June 10, 2019updated 11 Jun 2019 1:38pm

Changing passwords no longer necessary, says Microsoft

By Ellen Daniel

Microsoft has said that it no longer recommends periodic password changes, and that the practice could in fact leave users more open to hacking.

For many organisations, requiring employees to change their password after an assigned period of time has been a standard part of their security practice. However, Microsoft is no longer recommending this, calling the practice “ancient” and “obsolete”.

In a blog post on the security baseline for Windows 10, Microsoft’s principal consultant Aaron Margosis explained that when users are forced to change their password too often, they often make passwords more predictable, or will only make slight alterations to their existing password.

Password expiration policies are only effective if the password has been stolen, the post claims. If this has not occurred, then changing it serves little purpose, and if it has, users need to act immediately rather than waiting for it to expire. Therefore, Margosis believes that forcing users to change their password regularly can “acquire those problems for no benefit”.

Instead, other policies such as banned password lists, multi-factor authentication, or the detection of password-guessing attacks may be more effective, and may even mitigate the need for periodic password expiration.

Because of this, the company has updated its advice to businesses, saying that “mitigation of very low value, and we don’t believe it’s worthwhile for our baseline to enforce any specific value”.

However, Microsoft maintains that organisations can still “choose whatever best suits their perceived needs”.

The company recommends that users only use passwords that are “random and strong” and “strongly recommends” that organisations put in place additional protections.

“The humble password is by no means dead”

Andy Cory, identity management services lead at KCOM said:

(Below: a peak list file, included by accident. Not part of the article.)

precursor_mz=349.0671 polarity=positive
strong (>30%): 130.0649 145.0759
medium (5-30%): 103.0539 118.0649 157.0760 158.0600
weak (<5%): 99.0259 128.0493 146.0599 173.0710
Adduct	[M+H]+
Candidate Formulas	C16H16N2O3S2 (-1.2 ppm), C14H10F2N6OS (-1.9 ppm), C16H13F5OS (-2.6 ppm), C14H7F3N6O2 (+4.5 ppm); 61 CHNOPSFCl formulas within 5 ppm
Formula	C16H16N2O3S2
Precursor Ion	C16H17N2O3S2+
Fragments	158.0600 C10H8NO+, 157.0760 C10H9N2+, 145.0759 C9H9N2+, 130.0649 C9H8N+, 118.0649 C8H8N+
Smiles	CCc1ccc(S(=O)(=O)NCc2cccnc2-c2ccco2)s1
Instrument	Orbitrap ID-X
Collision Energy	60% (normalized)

“The truth is that technology has moved past the stage where we constantly need to reset passwords. That’s not to say that passwords are not important – the effective management of passwords is one of the most vital aspects of corporate defence. It doesn’t matter how strong your perimeter is, or how intelligent your breach detection – if users’ accounts can be cracked open from the front, if their passwords can be guessed or stolen, then your company is as good as defenceless.

Once an account has been compromised in this way an attacker will often be able to gain access to a whole plethora of sensitive information without setting off any internal alarms, with incalculable potential impact for the organisation.

“The humble password is by no means dead. It’s simply time for businesses to come up with a more intelligent strategy than a password expiry policy. Frequent password changes encourage bad passwords, whereas a good password does not have to be changed that frequently. Organisations should consider ditching a historical reliance on password expiry in favour of a more prescriptive policy on password strength, ensuring that strong but usable password rules and, preferably, multi-factor authentication are in place. As part of that, it’s also important to have a high-capacity infrastructure in place that can reliably and securely handle the authentication data – only then can you match user experience with security needs.”


Read more: Troy Hunt: ‘The future of passwords is more passwords’


 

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